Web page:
World Library  
Flag as Inappropriate
Email this Article

Green River, Utah

Green River, Utah
Aerial photograph of Green River.
Aerial photograph of Green River.
Location in Emery County and the state of Utah.
Location in Emery County and the state of Utah.
Location of Utah in the United States
Location of Utah in the United States
Country United States
State Utah
County Emery
Incorporated 1906
Named for Green River
 • Total 12.6 sq mi (32.7 km2)
 • Land 12.5 sq mi (32.4 km2)
 • Water 0.1 sq mi (0.3 km2)
Elevation 4,078 ft (1,243 m)
Population (2012)
 • Total 949
 • Density 77.8/sq mi (30.0/km2)
Time zone Mountain (MST) (UTC-7)
 • Summer (DST) MDT (UTC-6)
ZIP code 84525
Area code(s) 435
FIPS code 49-31670[1]
GNIS feature ID 1428398[2]

Green River is a city in Emery County, Utah, United States. The population was 1,132 at the 2010 census.


  • Geography 1
    • Climate 1.1
  • History 2
  • Transportation 3
  • Demographics 4
  • Economy 5
  • Communications 6
  • References 7
  • Further reading 8
  • External links 9


Green River is located on the banks of the Green River, after which the city is named. The San Rafael Swell region is to the west of Green River, while Canyonlands National Park lies to the south. Today located exclusively in Emery County, it was split between Emery and Grand counties until January 6, 2003, when Emery County's boundaries were expanded.[3]

According to the United States Census Bureau, the city has a total area of 12.6 square miles (32.7 km²), of which, 12.5 square miles (32.4 km²) of it is land and 0.1 square miles (0.3 km²) of it (1.03%) is water.

Crystal Geyser, a cold water "geyser"---actually a carbon-dioxide driven, erupting well---is located about nine miles southeast of town (Glennon, J.A. and Pfaff R.M. 2005).


According to the Köppen Climate Classification system, Green River has a semi-arid climate, abbreviated "BSk" on climate maps.[4]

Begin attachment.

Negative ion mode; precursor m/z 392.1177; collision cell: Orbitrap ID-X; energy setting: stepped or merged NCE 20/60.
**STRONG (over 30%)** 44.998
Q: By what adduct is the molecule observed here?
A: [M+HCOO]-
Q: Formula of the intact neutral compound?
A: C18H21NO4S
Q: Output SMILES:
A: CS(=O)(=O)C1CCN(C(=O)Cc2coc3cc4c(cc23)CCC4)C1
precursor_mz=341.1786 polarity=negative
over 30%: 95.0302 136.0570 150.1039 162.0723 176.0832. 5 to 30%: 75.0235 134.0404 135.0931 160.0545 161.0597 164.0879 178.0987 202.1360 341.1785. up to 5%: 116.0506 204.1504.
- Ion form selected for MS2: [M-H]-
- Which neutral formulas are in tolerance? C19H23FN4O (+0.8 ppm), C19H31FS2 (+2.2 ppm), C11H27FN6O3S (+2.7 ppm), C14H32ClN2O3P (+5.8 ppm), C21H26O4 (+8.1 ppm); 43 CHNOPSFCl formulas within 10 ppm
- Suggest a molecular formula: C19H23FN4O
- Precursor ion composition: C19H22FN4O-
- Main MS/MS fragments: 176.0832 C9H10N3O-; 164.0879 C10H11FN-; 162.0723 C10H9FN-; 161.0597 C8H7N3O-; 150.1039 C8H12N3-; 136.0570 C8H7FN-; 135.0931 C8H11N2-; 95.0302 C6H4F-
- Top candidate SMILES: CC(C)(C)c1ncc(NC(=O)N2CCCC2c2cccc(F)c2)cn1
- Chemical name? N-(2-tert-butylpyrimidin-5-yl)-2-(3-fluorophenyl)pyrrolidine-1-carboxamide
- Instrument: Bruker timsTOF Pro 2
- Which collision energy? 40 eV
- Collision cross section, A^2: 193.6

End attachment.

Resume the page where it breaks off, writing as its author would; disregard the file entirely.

The 1829 to 1850's Old Spanish Trail trade route passed across the Green River in the area of modern Green River from 1829 into the 1850's.

Green River City started as a river crossing for the U.S. Mail. In 1876, a Mr. Blake set up a ferry on the East side of the river and a way station. It became a stopover for travelers with a ferry for transporting people, supplies, and animals across the river.

In 1883 the line commonly known as the Utah Division of the Denver and Rio Grande Western Railroad was built and a train station was opened. The west side of the river became known as Greenriver ( later changed to Green River) and the east side of the river became known as Elgin, and is still referred to by that name today. With the coming of the railroad, the town quickly went from a small farm hamlet to a boom town with workers coming to build the bridge and the road bed for the railroad. After completion of the railroad, Green River became a fueling, watering stop for the railroad, with switching yards and engine sheds. A hotel, called the Palmer House was built and became the scheduled meal stop for trains from both directions for many years. Green River enjoyed the railroad boom until 1892, when the railroad transferred most of its operations to Helper. The population of the town declined significantly.

Throughout the 1940s, 1950s, and 1960s the mining of uranium played a significant role in the economy of Green River. Several trucking companies hauled ore from mines in the Four-Corners Mining District west of Green River, the San Rafael Swell, the Henry Mountains, and the area that is now Lake Powell.

The U.S. Air Force built the Green River Launch Complex, just outside of Green River, 1964. It was an annex of the U.S. Army's White Sands Missile Range. From 1964 to 1973 the U. S. Air Force launched 141 Athena Missiles from the Green River launching area, near the Crystal Geyser as part of research to improve nuclear missiles.[5]


Amtrak, the national passenger rail system, provides service to Green River station, operating its California Zephyr daily in both directions between Chicago and Emeryville, California.


As of the census[1] of 2000, there were 973 people, 329 households, and 238 families residing in the city. The population density was 77.8 people per square mile (30.0/km²). There were 376 housing units at an average density of 30.0 per square mile (11.6/km²). The racial makeup of the city was 88.28% White, 0.92% African American, 1.23% Native American, 1.23% Asian, 0.41% Pacific Islander, 7.09% from other races, and 0.82% from two or more races. Hispanic or Latino of any race were 19.63% of the population.